Government websites can be a boon of (free!) information for legal research. For today’s post, I thought I’d highlight a few news items and a few fun finds from the Library of Congress and the GPO.
New: GPO Director
Earlier this week, the Senate confirmed Hugh Halpern as the new Director of the Government Publishing Office. Halpern has held a variety of positions on Capitol Hill over the past 30 years, including Director of Floor Operations for the Speaker of the House. You can read more about Halpern in the GPO’s press release.
In November, Congress.gov added two new enhancements: First, for Senate amendments to bills, you can now see a list of any withdrawn co-sponsors. Second, in an effort to increase accessibility, Congress.gov has made improvements to their search results to make them easier to read for screen readers. You can see all the latest Congress.gov enhancements here.
Notable: CRS Reports on Congress.gov
We reported on this feature in September 2018, but in case you missed it, you can now access a large collection of Congressional Research Service reports through Congress.gov ( https://crsreports.congress.gov/). My favorite way to access the CRS reports on this site is to hit the search button without entering any search terms. This brings you to the index of CRS reports, so you can see the variety of subjects covered. Did you know the Law Library of Congress also creates research reports for Congress? You can access their reports as well, from the Law Library of Congress website.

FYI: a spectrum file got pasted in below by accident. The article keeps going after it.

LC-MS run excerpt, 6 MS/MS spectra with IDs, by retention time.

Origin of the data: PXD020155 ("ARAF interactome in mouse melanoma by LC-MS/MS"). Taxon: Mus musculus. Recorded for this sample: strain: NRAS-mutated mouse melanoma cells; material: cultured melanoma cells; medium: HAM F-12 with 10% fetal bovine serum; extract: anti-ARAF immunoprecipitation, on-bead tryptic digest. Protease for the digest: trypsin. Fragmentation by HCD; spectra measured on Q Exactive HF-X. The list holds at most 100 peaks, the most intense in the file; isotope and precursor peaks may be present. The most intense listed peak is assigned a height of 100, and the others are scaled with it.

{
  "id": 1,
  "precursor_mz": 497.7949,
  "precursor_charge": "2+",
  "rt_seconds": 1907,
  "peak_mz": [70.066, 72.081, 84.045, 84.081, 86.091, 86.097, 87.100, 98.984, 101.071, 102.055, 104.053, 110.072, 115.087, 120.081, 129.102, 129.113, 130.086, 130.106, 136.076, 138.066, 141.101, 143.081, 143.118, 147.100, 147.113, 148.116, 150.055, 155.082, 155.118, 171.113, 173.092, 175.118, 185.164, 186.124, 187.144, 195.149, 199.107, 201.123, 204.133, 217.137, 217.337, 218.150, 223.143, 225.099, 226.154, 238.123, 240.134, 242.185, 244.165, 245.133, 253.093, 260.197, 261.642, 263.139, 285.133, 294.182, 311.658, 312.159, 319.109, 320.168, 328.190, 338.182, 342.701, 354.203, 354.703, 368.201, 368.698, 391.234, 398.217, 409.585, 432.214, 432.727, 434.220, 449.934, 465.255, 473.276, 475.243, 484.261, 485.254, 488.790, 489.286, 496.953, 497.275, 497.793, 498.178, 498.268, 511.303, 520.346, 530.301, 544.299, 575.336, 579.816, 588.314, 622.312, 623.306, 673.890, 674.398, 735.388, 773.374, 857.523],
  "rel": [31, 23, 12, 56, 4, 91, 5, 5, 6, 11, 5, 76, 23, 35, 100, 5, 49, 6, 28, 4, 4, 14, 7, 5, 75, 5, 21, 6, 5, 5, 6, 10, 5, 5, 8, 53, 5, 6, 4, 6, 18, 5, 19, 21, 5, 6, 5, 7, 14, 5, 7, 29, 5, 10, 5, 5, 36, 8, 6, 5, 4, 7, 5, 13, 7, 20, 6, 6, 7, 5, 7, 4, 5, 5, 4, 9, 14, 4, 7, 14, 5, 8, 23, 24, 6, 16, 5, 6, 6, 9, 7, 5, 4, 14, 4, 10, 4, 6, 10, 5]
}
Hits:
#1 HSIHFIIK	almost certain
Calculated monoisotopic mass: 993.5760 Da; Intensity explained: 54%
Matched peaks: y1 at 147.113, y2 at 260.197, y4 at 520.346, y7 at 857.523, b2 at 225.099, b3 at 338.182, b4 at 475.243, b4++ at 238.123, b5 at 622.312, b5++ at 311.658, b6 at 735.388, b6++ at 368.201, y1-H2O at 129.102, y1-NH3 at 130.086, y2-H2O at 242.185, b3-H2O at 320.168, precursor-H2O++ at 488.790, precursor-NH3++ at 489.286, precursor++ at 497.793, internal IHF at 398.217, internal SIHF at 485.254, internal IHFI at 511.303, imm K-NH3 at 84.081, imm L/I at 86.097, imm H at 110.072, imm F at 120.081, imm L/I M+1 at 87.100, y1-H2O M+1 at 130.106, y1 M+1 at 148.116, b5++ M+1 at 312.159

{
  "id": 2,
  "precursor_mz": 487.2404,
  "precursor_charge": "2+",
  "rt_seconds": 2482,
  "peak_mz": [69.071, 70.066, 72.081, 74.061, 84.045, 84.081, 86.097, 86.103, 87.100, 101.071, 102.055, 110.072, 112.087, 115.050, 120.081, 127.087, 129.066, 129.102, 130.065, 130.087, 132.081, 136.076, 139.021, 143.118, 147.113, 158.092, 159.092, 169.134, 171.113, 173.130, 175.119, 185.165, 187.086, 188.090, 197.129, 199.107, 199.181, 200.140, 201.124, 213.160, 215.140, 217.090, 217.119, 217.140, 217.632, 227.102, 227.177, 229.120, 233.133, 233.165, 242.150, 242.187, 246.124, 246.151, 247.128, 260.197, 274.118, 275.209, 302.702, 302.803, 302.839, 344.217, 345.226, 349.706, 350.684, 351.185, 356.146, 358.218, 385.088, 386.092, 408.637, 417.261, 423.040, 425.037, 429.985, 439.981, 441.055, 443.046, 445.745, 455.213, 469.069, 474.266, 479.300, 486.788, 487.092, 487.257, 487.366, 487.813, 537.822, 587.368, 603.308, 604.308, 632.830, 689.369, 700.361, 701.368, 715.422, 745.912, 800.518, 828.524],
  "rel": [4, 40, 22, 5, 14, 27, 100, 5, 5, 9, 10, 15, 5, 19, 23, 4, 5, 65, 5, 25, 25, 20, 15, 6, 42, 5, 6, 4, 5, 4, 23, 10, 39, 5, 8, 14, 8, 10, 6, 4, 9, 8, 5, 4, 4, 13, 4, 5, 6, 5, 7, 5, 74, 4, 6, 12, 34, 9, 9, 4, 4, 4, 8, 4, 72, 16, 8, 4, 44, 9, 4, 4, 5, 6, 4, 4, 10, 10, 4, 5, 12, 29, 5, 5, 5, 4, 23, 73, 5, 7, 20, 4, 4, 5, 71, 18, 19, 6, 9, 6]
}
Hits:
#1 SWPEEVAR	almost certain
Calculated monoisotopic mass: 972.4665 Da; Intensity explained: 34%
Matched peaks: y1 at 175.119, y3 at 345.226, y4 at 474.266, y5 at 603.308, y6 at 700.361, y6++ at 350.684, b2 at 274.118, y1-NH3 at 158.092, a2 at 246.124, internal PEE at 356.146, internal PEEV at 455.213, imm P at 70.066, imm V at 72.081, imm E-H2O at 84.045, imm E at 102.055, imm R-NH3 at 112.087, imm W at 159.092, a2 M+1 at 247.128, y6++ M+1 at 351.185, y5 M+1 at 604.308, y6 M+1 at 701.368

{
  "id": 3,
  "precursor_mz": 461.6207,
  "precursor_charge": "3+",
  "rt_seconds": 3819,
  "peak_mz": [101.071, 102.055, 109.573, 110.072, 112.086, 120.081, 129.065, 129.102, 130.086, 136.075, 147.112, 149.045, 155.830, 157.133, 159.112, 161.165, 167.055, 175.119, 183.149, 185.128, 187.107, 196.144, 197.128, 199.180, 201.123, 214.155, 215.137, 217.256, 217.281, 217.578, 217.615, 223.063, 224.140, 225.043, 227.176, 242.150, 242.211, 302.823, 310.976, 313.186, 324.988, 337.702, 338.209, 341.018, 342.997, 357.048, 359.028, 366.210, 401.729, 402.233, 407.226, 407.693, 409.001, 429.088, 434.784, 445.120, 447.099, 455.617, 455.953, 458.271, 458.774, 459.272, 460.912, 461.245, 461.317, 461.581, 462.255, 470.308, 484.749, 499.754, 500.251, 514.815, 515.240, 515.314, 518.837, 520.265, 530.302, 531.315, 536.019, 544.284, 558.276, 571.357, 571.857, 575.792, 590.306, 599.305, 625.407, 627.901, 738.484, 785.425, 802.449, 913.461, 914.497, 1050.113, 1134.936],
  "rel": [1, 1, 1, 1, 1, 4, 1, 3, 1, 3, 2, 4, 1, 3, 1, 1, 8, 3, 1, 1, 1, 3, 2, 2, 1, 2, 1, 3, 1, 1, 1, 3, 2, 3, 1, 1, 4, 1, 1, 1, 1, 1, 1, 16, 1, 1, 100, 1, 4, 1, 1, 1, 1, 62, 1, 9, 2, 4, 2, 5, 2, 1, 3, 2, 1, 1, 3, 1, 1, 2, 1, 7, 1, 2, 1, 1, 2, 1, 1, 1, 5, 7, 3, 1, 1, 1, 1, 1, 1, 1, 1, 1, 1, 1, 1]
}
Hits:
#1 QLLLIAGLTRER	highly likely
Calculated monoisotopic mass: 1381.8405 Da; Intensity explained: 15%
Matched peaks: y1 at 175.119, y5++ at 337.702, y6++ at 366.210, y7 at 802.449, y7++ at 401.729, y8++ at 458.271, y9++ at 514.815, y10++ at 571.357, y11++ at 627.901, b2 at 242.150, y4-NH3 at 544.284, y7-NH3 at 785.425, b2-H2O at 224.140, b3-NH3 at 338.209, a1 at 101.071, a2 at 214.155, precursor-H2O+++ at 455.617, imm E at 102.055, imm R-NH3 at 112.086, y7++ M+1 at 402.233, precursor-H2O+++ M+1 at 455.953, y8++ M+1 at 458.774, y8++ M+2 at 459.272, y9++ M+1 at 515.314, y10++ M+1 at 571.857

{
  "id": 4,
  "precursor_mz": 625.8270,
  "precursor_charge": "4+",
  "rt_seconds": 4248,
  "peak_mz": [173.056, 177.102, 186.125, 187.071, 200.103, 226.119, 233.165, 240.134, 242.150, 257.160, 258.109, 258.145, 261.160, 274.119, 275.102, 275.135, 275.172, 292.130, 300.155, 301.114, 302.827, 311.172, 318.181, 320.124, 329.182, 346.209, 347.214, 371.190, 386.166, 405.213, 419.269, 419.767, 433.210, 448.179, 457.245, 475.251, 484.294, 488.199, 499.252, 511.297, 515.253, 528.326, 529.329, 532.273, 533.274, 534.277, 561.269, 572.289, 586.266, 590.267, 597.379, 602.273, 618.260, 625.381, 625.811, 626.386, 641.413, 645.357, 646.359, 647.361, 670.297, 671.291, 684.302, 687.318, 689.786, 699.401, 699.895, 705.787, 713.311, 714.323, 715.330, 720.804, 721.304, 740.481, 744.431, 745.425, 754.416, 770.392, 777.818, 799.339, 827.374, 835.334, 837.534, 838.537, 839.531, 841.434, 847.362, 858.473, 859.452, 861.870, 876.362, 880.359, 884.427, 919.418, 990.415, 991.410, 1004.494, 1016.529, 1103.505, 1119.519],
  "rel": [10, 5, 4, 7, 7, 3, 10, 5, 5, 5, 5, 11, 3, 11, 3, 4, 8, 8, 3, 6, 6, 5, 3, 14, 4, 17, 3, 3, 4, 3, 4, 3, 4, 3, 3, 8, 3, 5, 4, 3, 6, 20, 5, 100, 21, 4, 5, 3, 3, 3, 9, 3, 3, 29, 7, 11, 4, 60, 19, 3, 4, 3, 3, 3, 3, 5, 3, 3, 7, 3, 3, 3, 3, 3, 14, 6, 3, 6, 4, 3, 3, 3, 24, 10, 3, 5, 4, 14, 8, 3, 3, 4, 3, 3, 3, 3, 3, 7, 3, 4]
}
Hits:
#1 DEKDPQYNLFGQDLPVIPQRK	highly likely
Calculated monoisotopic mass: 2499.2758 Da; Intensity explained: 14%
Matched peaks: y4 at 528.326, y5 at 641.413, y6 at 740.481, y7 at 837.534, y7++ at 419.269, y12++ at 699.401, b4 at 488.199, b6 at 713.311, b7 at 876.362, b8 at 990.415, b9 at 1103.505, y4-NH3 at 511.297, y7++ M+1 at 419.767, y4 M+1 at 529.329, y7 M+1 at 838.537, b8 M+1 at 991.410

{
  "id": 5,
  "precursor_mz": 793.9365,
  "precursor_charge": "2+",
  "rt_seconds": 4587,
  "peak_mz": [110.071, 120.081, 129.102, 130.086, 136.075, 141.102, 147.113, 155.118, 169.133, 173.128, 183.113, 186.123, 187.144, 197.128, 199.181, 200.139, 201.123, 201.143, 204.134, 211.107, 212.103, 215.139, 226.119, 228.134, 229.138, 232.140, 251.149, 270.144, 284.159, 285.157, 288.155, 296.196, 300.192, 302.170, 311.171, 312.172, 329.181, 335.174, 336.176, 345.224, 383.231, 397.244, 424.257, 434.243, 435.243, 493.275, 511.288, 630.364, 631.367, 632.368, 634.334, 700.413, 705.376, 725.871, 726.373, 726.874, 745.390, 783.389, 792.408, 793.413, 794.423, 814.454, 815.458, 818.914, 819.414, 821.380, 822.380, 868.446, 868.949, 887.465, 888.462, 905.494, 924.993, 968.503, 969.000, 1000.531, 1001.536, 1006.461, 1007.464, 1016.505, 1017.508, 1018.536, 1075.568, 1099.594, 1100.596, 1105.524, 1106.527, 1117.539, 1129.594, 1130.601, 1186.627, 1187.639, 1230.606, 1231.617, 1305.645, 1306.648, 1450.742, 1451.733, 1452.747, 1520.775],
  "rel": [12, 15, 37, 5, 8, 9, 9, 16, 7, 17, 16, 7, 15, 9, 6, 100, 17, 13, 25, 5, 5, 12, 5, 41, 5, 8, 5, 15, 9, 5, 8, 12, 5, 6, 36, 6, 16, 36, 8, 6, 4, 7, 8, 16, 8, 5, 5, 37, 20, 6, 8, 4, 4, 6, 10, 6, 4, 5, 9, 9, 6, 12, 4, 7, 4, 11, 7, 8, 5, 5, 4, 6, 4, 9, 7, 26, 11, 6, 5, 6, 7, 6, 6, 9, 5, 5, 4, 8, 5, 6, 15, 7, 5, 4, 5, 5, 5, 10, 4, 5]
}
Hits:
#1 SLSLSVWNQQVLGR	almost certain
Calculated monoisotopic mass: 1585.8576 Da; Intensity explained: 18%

Just for Fun: Library of Congress’ Free to Use and Reuse Collection
The Library of Congress has digitized large numbers of items in their collections, and have created a Free to Use and Reuse page, where you can browse these digitizations by category. Some collections, such as Veterans, Presidential Inaugurations, or Women’s History Month, might be more relevant to law libraries; myself, I’m partial to the Dogs collection (don’t worry – there’s a Cats one too). Perhaps the best collection here is the Not an Ostrich collection, named after this photo:
These are just a few of the new and notable finds from the GPO and the Library of Congress. Do you have your own favorite features? Please share!